Gardner said Monday in a statement that he appreciates the criminal review and urged the expedited release of a full report on the disaster. He added: “I look forward to a response to my questions surrounding EPA’s insufficient and untimely recovery efforts immediately following the spill.”
In recent letters to members of Congress, the OIG wrote: “There is investigative material that we cannot reveal in any report about our program evaluation until the investigation reaches a point where the U.S. Department of Justice and the EPA’s OIG’s Office of Investigations inform us that we may do so. Many of your questions to us, including those that go to the heart of what you asked us to address, directly implicate and will have to be answered in part by investigative results that are not currently releasable.”
Also Monday, the EPA released a 23-page retrospective report on the Gold King and its efforts since the incident to restore and protect impacted communities.
The agency said that as of July 15 it has dedicated $29 million in response efforts and for continued water quality monitoring. Officials say they are also evaluating more incident-related expenses and that they are working to expedite the distribution of those funds.
“We have been responsive in terms of doing the cleanup and demonstrating how we’ve done the cleanup,” Mathy Stanislaus, EPA’s assistant administrator, told The Post in an interview Monday.
He added that 68 claims that have been filed against the EPA, which include a mixture of individuals, businesses and local and state governments, are pending review…
The National Wildlife Federation on Monday proclaimed “no meaningful effort has been made” since the Gold King spill to address the ongoing threats from hundreds of mines across the country. Jim Lyon, the federation’s vice president of conservation policy, called for legislation to stop the clock from ticking toward another similar catastrophe.
Stanislaus said the universal problem is broader than the EPA and is being examined from many federal levels.
“I think the EPA can only take on an extremely small subset of the abandoned mine situation,” Stanislaus said. “We only get involved in the highest risk situations where you have this high risk (to) ecological and public health.”
From The Durango Herald (Jonathan Romeo):
In a July 22 interview with the Telluride Daily Planet, Hays Griswold, speaking of a cleanup project set to begin at a mine near Ophir, cautioned residents there that work might cause some discoloration in the Howard Fork of the San Miguel River.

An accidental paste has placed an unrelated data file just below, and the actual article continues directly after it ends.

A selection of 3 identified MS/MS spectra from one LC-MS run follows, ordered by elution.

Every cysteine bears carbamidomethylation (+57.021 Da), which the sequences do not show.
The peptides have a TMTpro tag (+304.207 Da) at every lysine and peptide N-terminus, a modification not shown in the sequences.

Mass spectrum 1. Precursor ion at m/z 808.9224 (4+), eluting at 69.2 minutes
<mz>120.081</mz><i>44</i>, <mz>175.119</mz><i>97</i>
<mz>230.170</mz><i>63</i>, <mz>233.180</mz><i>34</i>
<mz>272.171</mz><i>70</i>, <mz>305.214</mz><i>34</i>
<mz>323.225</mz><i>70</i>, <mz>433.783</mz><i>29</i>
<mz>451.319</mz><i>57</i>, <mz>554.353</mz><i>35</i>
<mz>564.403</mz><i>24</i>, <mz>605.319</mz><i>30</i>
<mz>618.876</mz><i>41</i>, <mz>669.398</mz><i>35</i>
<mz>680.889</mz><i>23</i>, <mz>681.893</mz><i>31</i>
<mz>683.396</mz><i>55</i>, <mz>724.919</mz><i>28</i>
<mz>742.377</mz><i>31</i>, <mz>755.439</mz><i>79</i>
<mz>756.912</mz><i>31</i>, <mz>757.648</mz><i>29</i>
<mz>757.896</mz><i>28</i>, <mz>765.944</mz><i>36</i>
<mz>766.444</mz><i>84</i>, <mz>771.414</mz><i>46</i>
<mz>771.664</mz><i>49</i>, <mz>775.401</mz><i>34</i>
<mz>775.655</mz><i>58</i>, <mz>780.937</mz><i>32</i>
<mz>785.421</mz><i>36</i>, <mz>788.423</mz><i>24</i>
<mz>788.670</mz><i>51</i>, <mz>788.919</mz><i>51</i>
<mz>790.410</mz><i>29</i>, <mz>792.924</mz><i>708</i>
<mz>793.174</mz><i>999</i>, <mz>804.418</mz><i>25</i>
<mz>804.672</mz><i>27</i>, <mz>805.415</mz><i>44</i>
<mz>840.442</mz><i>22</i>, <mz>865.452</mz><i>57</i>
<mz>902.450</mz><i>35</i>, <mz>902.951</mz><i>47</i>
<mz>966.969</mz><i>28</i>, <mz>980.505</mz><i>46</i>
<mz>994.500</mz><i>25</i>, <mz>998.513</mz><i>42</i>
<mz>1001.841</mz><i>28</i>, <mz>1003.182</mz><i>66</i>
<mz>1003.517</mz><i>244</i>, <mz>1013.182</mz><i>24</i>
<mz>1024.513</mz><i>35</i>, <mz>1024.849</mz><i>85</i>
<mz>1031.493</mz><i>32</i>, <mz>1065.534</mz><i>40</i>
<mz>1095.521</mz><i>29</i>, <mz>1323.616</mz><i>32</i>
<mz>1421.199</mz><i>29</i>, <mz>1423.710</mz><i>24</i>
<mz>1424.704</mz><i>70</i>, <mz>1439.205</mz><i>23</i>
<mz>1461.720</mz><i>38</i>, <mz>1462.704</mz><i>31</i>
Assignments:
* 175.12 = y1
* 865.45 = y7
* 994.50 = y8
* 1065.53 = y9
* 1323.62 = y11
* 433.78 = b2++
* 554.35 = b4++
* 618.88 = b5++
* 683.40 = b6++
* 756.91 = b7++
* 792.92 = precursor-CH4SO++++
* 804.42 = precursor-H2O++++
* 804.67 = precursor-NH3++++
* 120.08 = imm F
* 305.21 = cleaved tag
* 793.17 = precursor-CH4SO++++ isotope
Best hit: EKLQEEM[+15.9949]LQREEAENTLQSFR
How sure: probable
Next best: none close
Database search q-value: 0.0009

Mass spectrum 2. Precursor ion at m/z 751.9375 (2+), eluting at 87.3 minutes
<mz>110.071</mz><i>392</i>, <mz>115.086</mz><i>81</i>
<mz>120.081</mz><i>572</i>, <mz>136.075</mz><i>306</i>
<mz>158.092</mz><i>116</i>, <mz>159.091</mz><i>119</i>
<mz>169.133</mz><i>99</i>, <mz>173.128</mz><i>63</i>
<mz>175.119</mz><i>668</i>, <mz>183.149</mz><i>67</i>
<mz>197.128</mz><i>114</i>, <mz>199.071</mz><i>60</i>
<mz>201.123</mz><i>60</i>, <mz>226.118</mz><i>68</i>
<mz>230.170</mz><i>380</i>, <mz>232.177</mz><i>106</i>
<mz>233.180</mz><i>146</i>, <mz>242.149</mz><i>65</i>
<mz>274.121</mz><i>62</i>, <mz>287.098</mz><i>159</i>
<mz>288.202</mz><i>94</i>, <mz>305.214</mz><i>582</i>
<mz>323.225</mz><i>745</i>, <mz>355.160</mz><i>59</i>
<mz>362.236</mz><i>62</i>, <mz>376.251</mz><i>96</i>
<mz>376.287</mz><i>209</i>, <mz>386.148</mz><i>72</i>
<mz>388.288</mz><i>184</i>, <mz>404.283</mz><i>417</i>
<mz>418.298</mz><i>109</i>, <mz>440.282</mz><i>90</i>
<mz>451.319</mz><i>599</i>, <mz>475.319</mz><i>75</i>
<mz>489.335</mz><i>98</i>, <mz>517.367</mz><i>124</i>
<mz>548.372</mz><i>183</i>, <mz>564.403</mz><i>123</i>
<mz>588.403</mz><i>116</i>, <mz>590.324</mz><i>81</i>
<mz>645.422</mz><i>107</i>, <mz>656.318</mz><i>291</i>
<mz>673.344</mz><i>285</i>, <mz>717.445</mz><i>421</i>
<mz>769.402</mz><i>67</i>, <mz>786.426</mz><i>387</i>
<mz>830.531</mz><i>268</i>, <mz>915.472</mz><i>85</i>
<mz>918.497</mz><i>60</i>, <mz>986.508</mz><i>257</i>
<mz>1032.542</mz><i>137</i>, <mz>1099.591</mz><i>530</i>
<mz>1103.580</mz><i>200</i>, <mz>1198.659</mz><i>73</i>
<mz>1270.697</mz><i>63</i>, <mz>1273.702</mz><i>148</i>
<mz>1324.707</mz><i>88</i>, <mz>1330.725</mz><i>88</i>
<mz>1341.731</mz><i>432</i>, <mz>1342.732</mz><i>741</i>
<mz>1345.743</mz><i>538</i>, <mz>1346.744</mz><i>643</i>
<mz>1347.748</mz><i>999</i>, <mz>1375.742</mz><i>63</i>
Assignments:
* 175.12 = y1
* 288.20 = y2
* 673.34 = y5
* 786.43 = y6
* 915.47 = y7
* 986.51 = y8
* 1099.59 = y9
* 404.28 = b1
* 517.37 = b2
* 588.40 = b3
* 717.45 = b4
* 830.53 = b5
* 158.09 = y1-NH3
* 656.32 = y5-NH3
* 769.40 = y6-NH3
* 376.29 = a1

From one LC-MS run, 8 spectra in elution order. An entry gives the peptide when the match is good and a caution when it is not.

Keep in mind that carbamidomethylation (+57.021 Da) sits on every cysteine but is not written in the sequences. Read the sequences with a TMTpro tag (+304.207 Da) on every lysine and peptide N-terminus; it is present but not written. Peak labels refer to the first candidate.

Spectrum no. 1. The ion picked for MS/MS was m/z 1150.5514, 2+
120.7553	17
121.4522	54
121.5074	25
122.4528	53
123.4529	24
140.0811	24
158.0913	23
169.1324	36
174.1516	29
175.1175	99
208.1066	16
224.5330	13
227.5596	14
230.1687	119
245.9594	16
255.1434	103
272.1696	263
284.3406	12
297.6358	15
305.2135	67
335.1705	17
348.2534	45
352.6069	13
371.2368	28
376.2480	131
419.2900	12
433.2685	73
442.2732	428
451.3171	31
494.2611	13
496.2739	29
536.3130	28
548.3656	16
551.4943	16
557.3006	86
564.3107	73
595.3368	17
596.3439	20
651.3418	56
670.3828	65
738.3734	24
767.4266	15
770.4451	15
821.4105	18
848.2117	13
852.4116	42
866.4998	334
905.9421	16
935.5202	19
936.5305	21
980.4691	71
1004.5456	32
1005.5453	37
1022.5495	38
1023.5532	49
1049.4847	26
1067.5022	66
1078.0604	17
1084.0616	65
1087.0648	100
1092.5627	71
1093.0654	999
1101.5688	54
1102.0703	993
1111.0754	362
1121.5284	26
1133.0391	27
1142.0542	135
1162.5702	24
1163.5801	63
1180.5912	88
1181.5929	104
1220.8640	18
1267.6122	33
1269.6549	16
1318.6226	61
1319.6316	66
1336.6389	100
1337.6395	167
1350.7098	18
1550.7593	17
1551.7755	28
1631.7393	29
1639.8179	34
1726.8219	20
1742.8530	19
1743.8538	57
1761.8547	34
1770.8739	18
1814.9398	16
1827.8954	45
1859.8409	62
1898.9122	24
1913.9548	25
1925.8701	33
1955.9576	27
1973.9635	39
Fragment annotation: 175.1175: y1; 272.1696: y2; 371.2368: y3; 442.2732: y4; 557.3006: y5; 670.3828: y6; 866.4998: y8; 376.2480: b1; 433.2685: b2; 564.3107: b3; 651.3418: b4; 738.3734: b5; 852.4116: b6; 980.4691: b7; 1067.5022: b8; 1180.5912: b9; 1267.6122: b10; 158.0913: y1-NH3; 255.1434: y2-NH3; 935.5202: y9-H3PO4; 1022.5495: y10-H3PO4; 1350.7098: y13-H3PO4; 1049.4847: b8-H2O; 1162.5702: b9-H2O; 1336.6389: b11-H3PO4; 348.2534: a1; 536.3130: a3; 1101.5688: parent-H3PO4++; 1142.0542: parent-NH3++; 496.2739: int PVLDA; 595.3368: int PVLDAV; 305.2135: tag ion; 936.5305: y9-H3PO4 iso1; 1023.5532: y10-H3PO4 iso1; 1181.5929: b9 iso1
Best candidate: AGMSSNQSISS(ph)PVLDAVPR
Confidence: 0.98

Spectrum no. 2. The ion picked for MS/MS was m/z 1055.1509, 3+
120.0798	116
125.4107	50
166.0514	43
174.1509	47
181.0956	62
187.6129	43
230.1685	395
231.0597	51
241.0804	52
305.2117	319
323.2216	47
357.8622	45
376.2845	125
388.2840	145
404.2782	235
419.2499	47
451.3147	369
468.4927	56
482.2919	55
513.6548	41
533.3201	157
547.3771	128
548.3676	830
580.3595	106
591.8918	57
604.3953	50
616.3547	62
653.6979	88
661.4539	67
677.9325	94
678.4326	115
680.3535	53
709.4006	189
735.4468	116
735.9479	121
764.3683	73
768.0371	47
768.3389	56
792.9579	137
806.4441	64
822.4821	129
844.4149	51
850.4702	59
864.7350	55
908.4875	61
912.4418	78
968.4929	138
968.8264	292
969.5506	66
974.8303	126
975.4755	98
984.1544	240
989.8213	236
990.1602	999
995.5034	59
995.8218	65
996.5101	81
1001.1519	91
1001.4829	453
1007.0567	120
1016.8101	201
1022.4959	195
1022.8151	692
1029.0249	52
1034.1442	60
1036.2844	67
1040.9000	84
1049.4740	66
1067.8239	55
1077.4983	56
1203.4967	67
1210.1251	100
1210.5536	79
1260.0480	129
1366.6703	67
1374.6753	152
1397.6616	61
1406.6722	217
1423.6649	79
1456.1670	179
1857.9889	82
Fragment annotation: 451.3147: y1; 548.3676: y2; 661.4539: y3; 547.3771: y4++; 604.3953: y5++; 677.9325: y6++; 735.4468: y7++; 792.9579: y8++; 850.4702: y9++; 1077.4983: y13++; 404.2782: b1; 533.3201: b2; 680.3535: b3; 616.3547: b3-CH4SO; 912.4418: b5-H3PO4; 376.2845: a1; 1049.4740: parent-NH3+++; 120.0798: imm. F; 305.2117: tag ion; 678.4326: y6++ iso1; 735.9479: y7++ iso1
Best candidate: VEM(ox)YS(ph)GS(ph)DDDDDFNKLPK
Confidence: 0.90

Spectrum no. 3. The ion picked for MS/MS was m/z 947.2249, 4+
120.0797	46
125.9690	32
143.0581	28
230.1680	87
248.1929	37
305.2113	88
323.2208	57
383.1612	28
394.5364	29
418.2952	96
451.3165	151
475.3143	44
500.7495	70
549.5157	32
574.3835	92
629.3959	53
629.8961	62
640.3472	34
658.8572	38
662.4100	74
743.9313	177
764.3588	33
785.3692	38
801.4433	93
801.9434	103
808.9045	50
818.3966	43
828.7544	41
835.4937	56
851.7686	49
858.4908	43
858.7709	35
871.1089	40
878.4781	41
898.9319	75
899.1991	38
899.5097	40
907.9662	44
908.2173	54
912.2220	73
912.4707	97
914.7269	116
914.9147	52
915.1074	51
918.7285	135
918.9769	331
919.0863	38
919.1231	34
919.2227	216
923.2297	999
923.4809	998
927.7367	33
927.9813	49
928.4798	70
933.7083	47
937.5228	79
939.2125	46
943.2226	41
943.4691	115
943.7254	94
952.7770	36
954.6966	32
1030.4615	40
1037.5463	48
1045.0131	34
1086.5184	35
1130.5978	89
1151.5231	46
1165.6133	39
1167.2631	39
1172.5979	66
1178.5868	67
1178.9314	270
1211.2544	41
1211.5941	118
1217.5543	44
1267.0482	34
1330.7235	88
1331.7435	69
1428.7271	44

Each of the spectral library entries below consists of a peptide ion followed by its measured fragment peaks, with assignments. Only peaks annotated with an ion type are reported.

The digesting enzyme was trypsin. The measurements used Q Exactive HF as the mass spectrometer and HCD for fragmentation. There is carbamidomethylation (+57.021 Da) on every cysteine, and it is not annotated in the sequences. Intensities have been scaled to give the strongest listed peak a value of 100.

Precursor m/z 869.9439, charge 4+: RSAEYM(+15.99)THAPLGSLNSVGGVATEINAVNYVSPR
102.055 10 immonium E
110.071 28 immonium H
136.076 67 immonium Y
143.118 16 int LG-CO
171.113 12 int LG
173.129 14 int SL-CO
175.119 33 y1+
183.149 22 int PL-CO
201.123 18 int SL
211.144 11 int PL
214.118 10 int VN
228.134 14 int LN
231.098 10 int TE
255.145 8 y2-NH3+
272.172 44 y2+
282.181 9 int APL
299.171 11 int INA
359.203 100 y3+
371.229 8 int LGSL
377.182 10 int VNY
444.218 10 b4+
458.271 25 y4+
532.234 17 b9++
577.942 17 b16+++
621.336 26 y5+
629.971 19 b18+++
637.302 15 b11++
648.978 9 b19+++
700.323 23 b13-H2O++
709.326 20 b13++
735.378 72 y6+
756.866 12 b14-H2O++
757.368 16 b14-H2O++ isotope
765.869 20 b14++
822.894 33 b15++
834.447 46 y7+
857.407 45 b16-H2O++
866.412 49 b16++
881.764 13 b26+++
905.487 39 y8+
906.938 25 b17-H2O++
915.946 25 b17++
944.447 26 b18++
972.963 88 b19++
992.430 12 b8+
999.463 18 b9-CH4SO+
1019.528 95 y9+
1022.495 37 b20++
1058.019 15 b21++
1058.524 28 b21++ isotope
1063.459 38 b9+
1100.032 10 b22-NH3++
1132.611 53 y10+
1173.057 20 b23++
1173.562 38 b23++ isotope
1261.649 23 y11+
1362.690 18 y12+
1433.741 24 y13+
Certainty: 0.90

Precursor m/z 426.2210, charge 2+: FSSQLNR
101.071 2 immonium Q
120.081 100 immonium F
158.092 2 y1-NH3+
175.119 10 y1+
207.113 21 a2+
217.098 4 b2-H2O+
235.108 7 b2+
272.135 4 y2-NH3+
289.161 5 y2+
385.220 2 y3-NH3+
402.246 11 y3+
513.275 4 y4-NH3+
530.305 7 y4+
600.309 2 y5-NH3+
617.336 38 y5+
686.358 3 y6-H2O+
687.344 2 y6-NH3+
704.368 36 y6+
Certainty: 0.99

“You may see some yellow water. Don’t get excited like they do in Durango,” Griswold said.
EPA press secretary Melissa Harrison wrote in an emailed response that Griswold’s comments do not reflect the views of the agency. Requests for an interview with Griswold were ignored, and independent attempts to reach him Thursday were unsuccessful…
Griswold last August was charged with taking over cleanup efforts at the Gold King Mine north of Silverton while the EPA’s permanent on-scene coordinator, Steve Way, was on vacation.
Just days into his command, Griswold gave the EPA’s contracted crews orders to dig into the loose pile of dirt and rock that covered the entrance to the mine – despite clear instructions left by Way to postpone any such work due to the inherit risk of a blowout…
Griswold is now tasked with cleaning up 15,000 cubic yards of mill tailings at the Carribeau Mine, west of Ophir, according to the Telluride Daily Planet. He will not, however, be touching the mine’s adit, which is leaking anywhere from 600 to 800 gallons of mine drainage a minute.
The EPA’s Harrison wrote that the remediation plan for Carribeau Mine is under review by the regional office, and no final decisions have been made about the work.
The EPA’s efforts in the Silverton mining district, now proposed for Superfund listing as the Bonita Peak Mining District, are under the direction of Rebecca Thomas, remedial project manager.
From Reuters (Keith Coffman):
At the urging of congressional leaders, the EPA’s Office of Inspector General is investigating the rupture from the Gold King Mine above Silverton, Colorado, that fouled waterways in three states and Native American lands, the agency said in a statement.
“Based on requests from several members of the House and Senate, the OIG is conducting both a program evaluation and a criminal investigation of the Gold King Mine spill,” the EPA said in a statement.
The OIG is an independent office that audits, investigates and evaluates the agency’s activities, the EPA statement said…
Jeffrey Lagda, a spokesman for the EPA’s Inspector General, told Reuters that the probe has been ongoing for some time, and that investigators are working with prosecutors at the U.S. Attorney’s Office in Denver.